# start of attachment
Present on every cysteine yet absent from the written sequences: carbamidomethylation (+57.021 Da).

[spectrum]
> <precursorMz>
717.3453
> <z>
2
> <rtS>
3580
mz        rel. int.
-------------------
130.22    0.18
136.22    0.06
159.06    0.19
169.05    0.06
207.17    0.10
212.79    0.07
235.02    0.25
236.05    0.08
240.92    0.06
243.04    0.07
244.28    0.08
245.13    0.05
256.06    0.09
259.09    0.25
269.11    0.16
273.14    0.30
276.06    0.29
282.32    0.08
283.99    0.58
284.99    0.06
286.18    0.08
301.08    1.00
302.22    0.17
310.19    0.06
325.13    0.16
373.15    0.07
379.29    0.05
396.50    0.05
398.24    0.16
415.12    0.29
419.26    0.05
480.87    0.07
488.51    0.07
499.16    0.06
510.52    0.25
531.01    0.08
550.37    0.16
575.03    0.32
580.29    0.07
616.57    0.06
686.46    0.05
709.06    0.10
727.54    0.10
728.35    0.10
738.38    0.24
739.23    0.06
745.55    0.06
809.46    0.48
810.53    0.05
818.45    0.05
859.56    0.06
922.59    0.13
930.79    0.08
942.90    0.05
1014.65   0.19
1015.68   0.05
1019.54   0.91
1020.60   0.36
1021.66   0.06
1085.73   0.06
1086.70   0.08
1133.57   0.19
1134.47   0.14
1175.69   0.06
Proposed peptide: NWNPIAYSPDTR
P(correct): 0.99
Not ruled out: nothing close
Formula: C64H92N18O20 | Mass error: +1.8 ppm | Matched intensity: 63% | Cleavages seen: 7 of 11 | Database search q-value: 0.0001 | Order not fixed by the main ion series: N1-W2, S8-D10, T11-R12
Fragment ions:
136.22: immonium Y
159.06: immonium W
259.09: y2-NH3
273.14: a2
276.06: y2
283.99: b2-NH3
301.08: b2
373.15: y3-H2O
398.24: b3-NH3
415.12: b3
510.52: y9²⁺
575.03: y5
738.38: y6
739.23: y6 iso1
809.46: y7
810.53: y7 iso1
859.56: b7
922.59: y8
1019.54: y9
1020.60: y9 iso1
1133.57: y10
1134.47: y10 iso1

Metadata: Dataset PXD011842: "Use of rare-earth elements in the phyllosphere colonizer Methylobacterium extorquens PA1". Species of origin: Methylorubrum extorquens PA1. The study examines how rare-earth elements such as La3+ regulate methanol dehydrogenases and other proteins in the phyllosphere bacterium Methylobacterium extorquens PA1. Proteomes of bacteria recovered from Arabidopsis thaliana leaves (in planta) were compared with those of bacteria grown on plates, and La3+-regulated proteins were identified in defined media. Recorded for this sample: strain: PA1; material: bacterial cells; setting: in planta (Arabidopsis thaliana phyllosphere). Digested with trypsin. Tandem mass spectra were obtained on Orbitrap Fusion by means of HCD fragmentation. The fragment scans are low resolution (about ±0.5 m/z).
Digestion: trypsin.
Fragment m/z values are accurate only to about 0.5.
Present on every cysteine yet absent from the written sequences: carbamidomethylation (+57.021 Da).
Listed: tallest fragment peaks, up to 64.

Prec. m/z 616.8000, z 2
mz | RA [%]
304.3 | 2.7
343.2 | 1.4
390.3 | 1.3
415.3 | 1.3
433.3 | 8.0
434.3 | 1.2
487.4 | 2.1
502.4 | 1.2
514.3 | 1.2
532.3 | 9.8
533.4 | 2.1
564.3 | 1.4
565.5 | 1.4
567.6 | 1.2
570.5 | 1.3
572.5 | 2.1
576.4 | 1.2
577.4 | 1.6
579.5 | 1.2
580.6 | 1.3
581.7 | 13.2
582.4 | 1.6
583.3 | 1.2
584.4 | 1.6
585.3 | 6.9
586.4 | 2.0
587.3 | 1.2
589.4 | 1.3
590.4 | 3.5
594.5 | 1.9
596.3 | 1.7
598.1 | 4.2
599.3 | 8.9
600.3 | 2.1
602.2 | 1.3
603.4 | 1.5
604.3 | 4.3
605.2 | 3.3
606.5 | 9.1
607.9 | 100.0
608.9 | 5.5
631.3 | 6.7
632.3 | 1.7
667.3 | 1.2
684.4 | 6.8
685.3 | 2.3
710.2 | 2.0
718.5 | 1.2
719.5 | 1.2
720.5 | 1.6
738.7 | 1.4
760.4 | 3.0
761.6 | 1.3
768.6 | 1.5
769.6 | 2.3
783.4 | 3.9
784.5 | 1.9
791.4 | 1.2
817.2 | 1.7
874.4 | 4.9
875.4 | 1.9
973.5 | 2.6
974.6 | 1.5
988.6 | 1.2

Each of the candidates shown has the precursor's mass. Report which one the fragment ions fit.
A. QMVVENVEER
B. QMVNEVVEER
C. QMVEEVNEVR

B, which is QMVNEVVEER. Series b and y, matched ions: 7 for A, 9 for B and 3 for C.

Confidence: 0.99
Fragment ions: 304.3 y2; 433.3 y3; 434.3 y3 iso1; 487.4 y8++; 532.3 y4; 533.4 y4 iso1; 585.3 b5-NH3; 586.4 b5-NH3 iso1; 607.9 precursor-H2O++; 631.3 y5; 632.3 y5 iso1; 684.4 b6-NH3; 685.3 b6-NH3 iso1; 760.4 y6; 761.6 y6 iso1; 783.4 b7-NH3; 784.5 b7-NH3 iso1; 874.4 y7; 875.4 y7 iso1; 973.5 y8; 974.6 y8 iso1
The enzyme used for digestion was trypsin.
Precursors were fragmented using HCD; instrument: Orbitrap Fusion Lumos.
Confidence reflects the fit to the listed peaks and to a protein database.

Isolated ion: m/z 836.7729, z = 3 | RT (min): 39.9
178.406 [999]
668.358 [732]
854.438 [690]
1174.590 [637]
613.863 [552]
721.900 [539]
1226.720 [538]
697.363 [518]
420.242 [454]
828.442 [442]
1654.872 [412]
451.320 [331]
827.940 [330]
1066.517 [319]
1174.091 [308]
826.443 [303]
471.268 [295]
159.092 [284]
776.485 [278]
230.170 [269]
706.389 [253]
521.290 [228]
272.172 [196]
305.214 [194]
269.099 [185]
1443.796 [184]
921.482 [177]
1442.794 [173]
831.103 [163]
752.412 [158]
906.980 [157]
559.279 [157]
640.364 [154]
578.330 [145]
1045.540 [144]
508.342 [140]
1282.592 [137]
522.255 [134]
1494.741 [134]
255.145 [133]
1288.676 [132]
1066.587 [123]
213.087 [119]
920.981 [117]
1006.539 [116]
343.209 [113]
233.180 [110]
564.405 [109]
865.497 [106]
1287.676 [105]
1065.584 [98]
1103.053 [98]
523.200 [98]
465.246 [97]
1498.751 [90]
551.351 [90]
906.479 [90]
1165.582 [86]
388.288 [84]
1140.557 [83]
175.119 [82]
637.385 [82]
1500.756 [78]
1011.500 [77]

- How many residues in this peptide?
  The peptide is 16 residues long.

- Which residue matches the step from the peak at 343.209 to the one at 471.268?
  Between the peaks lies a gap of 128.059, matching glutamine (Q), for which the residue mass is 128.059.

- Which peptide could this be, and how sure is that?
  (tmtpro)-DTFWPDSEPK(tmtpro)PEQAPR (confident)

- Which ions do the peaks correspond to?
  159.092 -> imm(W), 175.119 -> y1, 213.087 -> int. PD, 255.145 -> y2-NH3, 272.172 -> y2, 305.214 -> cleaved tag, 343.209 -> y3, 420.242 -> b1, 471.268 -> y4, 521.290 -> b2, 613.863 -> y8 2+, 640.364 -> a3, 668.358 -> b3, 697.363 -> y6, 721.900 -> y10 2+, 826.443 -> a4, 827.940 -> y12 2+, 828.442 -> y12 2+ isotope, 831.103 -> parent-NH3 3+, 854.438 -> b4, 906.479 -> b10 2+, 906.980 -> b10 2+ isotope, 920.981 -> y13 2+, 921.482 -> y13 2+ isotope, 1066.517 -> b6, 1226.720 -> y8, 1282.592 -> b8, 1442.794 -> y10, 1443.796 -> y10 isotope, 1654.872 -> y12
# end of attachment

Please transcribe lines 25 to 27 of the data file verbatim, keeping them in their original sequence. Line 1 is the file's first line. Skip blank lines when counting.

269.11    0.16
273.14    0.30
276.06    0.29